Forty-two years later, Brian Lewis talked to In These Times about his job as a Union Pacific Railroad conductor, which he has just retired from after 36 years in the industry. He was long active in the United Transportation Union and also belongs to a cross-union reform group called Railroad Workers United (RWU). RWU has been fighting industry attempts to introduce single-employee train crews, which it believes are unsafe. RWU has also tried to warn regulators and the public about the dangers of longer and heavier trains, particularly those hauling hazardous materials like Bakken crude oil from North Dakota. Lewis talked to In These Times about how rail carriers have changed in the decades since Norworth’s long tour of duty and the challenges facing railroad workers today.
It was a childhood dream to become a railroad worker. Ever since I was a kid, I always loved trains. After graduating from UC-Berkeley and trying my hand at journalism for a few years in the early 1970s, I ended up at the Environmental Protection Agency (EPA) in San Francisco. I felt stuck in the office, doing intake on air quality complaints and setting up investigative interviews. Then, one day I saw a job advertisement—the Western Pacific Railroad was hiring “switchmen/brakemen” for its freight hauling operations between Salt Lake City and the Bay Area. I got my training and orientation in Portola, CA., a small railroad town north of Lake Tahoe, in the Sierras. The union was very involved in the whole process—job training, testing and helping to decide who made the grade and was ready to go. Half of my training class consisted of sons or daughters of existing railroaders.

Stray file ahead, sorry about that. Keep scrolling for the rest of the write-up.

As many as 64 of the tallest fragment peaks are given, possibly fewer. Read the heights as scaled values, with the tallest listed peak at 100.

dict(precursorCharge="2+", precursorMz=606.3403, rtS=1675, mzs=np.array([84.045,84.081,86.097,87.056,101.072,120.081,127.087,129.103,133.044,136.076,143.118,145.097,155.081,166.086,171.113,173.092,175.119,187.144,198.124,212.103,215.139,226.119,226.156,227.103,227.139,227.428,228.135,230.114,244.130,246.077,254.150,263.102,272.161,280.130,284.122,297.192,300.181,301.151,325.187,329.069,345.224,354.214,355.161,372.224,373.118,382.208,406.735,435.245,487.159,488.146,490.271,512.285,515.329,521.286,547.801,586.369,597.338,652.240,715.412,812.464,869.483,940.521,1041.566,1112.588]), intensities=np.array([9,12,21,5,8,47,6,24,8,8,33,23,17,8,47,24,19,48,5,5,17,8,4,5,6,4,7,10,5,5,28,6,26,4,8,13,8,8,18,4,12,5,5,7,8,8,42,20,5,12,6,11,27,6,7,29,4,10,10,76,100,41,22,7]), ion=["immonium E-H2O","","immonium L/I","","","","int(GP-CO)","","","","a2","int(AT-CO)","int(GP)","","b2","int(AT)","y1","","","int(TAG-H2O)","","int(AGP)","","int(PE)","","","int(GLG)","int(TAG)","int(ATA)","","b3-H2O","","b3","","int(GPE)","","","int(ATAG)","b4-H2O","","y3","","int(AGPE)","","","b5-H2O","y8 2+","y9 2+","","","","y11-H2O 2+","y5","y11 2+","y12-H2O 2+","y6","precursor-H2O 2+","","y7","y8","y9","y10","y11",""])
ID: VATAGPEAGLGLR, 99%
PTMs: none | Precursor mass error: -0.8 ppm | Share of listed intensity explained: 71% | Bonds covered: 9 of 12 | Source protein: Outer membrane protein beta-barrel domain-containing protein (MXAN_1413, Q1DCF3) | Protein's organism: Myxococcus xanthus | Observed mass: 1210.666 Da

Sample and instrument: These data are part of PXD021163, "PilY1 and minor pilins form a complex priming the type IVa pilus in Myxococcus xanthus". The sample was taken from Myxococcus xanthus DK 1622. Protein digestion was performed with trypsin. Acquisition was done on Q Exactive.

Friday, Sep 5, 2014, 5:20 pm · By Rose Arrieta
In Oakland, California, on Thursday, 150 workers and supporters took on the billion-dollar fast-food industry, urging companies like Burger King, McDonalds, Taco Bell, Jack-in-The-Box and others to pay their workers fairly instead of doling out poverty level wages. Fourteen people were arrested in downtown Oakland as they participated in peaceful civil disobedience. They were later issued citations and released.
“When I was younger, the thought of having money in my pocket [by working at Taco Bell] was big, but as you start to pay bills, you realize how little it is. That’s one of the first things I got used to when I got my job: being broke,” Alvaro Sandoval, a fast-food worker at Taco Bell in Oakland, told Working In These Times.